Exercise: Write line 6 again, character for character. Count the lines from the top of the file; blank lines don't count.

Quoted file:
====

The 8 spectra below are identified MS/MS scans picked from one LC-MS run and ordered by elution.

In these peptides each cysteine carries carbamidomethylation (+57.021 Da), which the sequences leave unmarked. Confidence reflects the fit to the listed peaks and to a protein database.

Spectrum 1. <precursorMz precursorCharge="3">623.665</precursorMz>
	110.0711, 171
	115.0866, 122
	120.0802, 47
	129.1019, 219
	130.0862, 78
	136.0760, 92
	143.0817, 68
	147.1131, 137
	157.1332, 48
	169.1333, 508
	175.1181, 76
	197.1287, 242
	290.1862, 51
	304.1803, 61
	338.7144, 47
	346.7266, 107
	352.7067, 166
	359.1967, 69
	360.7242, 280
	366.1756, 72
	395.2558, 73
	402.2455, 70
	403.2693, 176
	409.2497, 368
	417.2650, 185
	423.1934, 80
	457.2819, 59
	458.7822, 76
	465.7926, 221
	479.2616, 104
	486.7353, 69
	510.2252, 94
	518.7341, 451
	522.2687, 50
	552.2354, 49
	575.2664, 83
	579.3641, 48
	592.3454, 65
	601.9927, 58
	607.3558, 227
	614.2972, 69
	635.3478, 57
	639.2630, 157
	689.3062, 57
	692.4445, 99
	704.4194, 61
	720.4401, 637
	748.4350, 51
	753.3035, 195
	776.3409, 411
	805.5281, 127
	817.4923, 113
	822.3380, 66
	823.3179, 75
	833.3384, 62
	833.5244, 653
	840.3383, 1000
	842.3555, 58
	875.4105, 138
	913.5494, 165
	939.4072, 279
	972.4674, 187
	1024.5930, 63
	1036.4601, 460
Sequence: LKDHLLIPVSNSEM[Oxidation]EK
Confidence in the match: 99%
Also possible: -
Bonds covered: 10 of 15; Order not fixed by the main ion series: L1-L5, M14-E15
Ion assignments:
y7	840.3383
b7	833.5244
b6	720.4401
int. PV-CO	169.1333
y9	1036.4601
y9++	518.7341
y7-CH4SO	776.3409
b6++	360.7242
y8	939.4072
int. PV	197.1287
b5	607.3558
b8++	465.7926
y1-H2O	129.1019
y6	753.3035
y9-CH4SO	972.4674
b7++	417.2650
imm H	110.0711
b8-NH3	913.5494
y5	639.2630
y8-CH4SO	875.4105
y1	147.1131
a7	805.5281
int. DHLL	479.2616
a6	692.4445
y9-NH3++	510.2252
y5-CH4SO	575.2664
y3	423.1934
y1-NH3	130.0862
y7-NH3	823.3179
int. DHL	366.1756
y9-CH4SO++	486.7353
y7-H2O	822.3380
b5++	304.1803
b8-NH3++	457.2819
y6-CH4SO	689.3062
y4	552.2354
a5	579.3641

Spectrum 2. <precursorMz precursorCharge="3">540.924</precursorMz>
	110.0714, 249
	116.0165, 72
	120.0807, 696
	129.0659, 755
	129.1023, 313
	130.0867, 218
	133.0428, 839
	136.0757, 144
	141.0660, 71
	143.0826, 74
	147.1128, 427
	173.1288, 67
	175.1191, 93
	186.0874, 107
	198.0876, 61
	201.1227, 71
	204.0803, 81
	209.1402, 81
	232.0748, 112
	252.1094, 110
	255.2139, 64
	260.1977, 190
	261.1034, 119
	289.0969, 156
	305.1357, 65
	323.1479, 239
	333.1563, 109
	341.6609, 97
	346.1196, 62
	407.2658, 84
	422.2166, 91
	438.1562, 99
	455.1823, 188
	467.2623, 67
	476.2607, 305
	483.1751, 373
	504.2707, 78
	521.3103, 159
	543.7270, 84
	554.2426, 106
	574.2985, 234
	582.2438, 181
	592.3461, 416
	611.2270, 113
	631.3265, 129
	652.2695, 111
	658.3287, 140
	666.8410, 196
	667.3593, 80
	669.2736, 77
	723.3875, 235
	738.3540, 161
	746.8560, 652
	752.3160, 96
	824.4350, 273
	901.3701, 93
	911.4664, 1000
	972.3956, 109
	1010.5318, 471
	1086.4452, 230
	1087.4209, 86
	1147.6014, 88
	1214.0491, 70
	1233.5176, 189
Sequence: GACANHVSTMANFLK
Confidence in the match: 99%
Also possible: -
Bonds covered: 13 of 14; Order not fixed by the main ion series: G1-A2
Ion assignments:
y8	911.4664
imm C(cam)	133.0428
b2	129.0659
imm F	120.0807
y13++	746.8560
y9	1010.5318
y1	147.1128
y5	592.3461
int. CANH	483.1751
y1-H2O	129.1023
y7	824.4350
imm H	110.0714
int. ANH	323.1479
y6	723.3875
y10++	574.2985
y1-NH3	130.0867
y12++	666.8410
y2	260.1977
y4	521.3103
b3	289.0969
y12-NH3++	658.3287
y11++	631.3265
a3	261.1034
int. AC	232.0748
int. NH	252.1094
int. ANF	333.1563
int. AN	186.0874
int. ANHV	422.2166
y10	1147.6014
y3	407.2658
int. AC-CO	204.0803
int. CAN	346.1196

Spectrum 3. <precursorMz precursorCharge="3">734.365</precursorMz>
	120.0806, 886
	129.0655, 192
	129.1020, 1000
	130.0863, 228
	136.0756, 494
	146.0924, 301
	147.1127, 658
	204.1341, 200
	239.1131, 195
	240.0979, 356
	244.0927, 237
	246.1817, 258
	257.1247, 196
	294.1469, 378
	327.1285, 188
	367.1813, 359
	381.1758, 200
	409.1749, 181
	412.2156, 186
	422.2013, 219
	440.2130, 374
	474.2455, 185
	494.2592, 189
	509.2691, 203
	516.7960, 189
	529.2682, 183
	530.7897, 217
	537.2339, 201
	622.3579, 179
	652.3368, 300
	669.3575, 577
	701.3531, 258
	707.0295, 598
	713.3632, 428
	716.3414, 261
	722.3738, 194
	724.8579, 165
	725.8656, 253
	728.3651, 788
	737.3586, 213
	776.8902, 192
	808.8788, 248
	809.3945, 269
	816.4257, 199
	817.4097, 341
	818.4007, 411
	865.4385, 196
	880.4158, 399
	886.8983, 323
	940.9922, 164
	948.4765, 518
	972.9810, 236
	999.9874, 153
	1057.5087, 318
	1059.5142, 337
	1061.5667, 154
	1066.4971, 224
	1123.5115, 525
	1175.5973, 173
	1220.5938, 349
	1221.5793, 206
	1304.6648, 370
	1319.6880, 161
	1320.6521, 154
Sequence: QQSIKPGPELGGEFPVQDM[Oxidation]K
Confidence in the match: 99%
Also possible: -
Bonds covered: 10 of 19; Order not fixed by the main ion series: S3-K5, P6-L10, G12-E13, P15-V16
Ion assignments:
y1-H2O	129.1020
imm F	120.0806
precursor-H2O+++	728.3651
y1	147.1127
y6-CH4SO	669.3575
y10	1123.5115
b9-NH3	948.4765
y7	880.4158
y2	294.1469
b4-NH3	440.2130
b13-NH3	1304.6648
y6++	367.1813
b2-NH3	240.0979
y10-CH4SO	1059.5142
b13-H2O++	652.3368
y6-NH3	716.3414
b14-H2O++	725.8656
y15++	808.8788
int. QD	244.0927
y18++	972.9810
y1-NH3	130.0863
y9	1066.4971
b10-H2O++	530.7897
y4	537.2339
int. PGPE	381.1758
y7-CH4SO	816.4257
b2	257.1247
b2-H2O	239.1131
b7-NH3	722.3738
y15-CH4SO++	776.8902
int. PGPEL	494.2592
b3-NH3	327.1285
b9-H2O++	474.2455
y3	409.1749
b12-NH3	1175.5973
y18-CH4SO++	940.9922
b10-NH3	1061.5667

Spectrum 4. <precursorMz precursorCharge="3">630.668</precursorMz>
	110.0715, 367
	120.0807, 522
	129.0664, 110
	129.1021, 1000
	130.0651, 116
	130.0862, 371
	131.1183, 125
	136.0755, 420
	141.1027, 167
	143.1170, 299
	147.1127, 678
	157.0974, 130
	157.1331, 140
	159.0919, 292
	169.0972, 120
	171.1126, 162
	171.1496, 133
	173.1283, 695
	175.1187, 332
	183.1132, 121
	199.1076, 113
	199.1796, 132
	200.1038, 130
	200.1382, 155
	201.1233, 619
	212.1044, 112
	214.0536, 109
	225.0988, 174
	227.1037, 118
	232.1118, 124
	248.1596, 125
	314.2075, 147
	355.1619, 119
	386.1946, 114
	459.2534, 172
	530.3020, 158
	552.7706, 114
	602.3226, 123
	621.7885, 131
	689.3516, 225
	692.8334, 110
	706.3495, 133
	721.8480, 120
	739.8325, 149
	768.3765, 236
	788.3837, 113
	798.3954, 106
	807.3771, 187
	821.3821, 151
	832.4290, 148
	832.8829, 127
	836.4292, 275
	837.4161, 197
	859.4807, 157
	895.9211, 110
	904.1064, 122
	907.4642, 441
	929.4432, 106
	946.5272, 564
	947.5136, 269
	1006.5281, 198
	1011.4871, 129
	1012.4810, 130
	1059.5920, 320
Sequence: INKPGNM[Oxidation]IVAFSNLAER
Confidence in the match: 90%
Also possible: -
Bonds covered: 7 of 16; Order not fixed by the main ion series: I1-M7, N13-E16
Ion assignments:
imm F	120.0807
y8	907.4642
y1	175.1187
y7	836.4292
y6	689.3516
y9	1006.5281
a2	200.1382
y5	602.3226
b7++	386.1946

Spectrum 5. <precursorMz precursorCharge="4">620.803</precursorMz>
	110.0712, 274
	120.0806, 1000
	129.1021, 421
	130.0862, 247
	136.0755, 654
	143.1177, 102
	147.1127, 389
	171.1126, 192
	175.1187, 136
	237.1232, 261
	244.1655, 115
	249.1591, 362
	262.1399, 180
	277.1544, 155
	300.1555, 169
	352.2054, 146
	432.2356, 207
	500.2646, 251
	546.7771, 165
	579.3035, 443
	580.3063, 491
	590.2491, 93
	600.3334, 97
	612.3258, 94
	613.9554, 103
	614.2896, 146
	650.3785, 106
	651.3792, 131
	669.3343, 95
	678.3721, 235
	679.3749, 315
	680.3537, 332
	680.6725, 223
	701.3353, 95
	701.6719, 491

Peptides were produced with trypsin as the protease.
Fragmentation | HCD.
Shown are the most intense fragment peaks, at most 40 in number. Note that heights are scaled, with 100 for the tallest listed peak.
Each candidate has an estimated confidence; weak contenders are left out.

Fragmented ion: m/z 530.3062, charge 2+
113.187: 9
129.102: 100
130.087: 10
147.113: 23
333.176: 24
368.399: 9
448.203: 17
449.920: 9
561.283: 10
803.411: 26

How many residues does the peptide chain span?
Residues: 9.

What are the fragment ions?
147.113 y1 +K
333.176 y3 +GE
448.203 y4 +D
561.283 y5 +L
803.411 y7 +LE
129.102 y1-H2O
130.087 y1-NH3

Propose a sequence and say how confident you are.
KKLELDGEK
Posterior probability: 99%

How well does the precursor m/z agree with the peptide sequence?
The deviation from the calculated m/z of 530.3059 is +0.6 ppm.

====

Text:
	120.0802, 47